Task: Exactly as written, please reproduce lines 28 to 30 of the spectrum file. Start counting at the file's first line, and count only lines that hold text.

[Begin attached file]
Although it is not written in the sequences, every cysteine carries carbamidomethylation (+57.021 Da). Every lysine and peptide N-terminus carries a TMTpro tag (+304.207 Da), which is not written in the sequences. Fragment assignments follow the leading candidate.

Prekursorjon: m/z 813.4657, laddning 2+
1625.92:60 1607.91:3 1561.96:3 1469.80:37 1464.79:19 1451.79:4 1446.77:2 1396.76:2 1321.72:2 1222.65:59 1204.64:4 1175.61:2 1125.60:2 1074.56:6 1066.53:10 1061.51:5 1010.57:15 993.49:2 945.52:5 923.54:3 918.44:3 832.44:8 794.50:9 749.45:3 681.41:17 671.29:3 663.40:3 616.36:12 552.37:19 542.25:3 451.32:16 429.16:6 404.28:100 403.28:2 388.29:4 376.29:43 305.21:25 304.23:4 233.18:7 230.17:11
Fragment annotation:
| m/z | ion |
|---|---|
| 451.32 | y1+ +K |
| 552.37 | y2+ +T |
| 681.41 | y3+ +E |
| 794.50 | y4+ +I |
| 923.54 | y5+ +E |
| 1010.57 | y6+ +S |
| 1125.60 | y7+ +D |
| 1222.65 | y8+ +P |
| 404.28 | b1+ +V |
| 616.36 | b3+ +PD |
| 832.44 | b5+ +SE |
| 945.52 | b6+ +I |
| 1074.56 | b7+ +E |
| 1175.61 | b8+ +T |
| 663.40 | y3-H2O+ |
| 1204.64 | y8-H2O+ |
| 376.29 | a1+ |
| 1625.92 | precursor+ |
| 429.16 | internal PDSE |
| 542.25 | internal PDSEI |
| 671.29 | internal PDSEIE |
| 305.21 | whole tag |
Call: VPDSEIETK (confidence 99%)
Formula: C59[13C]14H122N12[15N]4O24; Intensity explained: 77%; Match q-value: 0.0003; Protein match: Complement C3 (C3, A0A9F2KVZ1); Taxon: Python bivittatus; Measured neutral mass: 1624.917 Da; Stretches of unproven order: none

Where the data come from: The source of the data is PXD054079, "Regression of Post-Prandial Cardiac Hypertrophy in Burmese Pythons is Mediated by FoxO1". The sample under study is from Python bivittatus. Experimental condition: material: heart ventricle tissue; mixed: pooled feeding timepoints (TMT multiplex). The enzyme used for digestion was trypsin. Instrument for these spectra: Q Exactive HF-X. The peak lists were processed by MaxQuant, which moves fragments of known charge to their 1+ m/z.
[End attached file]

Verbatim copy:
| 305.21 | whole tag |
Call: VPDSEIETK (confidence 99%)
Formula: C59[13C]14H122N12[15N]4O24; Intensity explained: 77%; Match q-value: 0.0003; Protein match: Complement C3 (C3, A0A9F2KVZ1); Taxon: Python bivittatus; Measured neutral mass: 1624.917 Da; Stretches of unproven order: none